Debit Card Fees Spur Request For Anti-Trust Investigation

“Statements made by individual banks and their trade associations raise questions about whether some price increases that have occurred this year have actually been coordinated,” says Chief Deputy Whip Peter Welch.

Amid widespread outrage over new debit card fees charged by Bank of America and other big banks, Chief Deputy Whip Peter Welch (D-Vt.) and House colleagues on Thursday called on Attorney General Eric Holder to investigate whether big banks are coordinating their fee strategies in violation of federal anti-trust laws.

In a letter to Holder, Welch and his colleagues highlighted public statements by banks and banking associations that point to possible efforts to coordinate fee increases.

“It appears that banks are seeking to justify fee increases after Congress and the Federal Reserve Board recently limited banks’ ability to collude with networks to set debit interchange fees,” Welch and his colleagues wrote. “Statements made by individual banks and their trade associations raise questions about whether some price increases that have occurred this year have actually been coordinated.”

In one instance, the Texas Bankers Association sent an email to members immediately following the failure in the U.S. Senate of a measure to delay debit card swipe fee reforms. The email read in part: “Now, the industry must regroup and each and every one of you must decide how you are going to pay for the use of debit cards. It may be through a monthly fee; it may be by using a “prepaid” card as opposed to a debit card; it may be that there is a way to not offer retailers instant credit for the transactions, limiting the amounts that can be charged, etc…”

Three of the nation’s four largest banks – Bank of America, J.P. Morgan Chase and Wells Fargo – have recently announced they will begin charging new debit card fees.

“Actions taken by Bank of America (BOA) earlier this week highlight our concern and demonstrate that immediate scrutiny of additional anticompetitive pricing practices by banks is in order,” Welch and his colleagues wrote. “…We are concerned that BOA’s announcement may be a reaction to, and participation in, price signaling or collusion that has occurred among and between banks and bank associations.”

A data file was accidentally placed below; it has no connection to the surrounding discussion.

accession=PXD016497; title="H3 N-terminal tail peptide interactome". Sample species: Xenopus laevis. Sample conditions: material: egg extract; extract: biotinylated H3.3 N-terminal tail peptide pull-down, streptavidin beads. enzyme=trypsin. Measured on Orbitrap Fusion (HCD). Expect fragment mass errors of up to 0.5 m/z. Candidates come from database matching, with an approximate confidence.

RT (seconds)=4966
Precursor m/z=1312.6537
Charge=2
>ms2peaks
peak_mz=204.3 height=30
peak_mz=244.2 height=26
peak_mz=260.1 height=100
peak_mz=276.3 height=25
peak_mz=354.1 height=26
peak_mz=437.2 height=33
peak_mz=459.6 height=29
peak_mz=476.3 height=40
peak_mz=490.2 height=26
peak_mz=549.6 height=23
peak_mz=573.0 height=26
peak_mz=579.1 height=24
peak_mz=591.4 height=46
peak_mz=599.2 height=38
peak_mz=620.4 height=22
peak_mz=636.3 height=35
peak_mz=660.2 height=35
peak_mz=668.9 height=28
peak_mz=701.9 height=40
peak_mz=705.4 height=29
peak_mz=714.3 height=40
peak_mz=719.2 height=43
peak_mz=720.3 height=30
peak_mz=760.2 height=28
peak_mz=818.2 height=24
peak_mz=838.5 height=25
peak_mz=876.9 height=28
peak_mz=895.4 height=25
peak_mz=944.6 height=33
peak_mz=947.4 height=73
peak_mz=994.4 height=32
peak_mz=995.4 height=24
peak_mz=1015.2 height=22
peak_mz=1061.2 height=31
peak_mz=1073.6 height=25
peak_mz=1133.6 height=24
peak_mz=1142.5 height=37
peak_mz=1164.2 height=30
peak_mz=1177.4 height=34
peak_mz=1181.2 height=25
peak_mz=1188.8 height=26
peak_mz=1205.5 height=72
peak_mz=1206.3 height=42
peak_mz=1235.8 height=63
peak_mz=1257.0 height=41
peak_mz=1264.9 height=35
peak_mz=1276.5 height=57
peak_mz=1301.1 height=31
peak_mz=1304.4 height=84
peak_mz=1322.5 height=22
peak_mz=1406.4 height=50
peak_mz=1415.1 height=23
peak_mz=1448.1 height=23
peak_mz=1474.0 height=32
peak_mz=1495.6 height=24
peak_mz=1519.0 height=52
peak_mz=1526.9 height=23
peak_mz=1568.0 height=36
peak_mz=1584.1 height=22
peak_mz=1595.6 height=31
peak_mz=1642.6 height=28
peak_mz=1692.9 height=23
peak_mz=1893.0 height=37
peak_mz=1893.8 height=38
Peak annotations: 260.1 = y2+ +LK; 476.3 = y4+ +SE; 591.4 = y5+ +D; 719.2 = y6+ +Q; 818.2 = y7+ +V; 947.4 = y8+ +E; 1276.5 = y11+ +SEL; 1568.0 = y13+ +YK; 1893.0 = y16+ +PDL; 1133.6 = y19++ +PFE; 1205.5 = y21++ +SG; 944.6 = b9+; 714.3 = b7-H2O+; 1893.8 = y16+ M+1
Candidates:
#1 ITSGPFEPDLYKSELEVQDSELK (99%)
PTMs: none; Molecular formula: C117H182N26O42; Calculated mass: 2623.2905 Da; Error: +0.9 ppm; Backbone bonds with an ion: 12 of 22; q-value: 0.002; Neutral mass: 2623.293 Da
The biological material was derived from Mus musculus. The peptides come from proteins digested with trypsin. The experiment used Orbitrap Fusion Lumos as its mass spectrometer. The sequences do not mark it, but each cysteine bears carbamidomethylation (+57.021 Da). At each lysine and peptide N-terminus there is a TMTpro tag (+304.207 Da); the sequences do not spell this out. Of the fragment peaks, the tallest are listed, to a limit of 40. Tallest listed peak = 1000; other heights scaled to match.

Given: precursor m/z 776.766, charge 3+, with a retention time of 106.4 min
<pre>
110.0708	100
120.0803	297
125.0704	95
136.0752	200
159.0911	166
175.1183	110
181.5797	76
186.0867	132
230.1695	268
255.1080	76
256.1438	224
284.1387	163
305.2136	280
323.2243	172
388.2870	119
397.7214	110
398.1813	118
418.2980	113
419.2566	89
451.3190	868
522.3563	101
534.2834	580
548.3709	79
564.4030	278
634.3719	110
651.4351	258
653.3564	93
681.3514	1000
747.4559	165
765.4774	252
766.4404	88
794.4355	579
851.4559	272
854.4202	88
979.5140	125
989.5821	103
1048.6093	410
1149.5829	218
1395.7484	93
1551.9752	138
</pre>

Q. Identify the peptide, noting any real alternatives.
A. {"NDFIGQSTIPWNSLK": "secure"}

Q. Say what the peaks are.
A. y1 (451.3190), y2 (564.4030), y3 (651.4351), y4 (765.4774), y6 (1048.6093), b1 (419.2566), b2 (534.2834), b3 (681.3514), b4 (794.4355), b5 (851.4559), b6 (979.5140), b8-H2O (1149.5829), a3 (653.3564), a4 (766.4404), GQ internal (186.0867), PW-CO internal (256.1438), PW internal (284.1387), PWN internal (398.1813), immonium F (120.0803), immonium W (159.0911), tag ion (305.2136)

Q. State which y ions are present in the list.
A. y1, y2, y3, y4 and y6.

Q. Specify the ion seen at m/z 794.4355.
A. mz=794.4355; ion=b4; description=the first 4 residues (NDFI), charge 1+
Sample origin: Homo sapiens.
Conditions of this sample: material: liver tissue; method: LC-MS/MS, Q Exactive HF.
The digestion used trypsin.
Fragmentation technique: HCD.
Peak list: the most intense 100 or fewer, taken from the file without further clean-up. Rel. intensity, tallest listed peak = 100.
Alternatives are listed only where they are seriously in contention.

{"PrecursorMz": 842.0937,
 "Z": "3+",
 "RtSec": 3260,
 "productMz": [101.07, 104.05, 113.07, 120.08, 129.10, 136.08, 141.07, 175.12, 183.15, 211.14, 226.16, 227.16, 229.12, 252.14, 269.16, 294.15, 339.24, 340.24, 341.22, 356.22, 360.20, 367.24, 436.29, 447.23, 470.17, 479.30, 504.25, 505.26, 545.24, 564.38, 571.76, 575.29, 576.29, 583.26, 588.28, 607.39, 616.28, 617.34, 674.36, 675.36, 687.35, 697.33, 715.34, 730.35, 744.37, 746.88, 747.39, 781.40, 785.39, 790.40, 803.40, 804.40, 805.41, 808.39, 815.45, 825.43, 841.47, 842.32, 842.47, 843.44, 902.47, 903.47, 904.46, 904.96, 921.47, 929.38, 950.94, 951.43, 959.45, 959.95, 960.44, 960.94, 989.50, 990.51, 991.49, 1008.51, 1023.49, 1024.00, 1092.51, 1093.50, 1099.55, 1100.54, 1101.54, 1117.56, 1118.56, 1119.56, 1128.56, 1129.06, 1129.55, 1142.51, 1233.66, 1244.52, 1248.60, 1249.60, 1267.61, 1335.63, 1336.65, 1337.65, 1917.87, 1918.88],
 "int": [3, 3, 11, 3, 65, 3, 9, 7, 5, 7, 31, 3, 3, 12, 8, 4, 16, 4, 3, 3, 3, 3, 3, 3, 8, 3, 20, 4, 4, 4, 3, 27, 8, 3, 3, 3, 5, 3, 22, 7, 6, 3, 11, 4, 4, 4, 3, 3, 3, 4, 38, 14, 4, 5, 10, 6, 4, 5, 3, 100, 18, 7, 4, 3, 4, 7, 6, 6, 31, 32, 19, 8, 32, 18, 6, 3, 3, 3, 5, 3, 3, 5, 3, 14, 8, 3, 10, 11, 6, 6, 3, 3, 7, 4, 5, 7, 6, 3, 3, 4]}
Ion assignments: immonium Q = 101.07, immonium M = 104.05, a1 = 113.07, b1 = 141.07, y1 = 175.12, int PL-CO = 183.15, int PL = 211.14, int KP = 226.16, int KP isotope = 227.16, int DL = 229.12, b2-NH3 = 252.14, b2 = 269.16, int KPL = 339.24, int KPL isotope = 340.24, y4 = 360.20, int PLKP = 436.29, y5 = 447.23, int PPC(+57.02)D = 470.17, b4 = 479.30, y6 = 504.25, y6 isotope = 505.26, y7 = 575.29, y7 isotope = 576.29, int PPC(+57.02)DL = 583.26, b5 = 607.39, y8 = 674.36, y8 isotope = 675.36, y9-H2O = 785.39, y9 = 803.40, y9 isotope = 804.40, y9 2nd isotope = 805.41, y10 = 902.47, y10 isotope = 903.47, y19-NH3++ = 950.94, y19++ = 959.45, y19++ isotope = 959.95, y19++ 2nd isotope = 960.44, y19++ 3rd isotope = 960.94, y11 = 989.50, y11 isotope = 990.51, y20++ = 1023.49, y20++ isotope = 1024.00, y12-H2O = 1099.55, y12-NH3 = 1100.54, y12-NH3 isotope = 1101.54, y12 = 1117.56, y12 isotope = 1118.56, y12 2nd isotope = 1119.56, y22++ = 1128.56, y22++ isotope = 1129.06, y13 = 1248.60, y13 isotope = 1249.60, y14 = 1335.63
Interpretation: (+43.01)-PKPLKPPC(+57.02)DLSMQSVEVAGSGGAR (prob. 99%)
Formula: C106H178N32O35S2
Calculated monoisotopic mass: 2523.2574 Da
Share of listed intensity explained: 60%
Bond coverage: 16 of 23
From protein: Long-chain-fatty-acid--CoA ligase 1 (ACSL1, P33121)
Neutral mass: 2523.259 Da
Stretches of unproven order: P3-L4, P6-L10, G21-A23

American consumers and businesses pay the highest swipe fees in the world.  The duopoly of Visa and Master Card, in conjunction with the nation’s largest banks, charge consumers $50 billion each year in swipe fees.

Welch’s letter was signed by Reps. Conyers (D-Mich.), Grijalva (D-Ariz.), Ellison (D-Minn.) and Honda (D-Calif.). The full text is copied below.  Welch is the House leader on the issue of swipe fees and worked closely with Sen. Dick Durbin (D-Ill.) to pass into law key debit card swipe fee reforms.

The Honorable Eric Holder
United States Attorney General
U.S. Department of Justice
950 Pennsylvania Avenue, NW
Washington, DC 20530

Dear Attorney General Holder:

We urge you to immediately open an investigation to determine whether banking trade associations and/or individual banks have violated antitrust laws. 

Specifically, we are concerned that communications between banks and bank associations that may amount to price signaling or collusion have occurred in the wake of Congressional action to reform debit card swipe fees.

As you are well aware, Visa and MasterCard are the two dominant card networks that set pricing for thousands of banks across the country.  The result is that banks, which normally compete, agree not to do so when it comes to swipe fee prices and instead accept fees centrally determined by Visa and MasterCard.

This collective pricing activity is harmful to competition, raises serious legal questions, and has led to consumers and merchants in the U.S. earning the dubious honor of paying the highest credit card swipe fees in the world.  American businesses of every size have seen swipe fees rise faster than any other expense in the last decade – growing faster even than health care costs.

It appears that banks are seeking to justify fee increases after Congress and the Federal Reserve Board recently limited banks’ ability to collude with networks to set debit interchange fees.  Statements made by individual banks and their trade associations raise questions about whether some price increases that have occurred this year have actually been coordinated.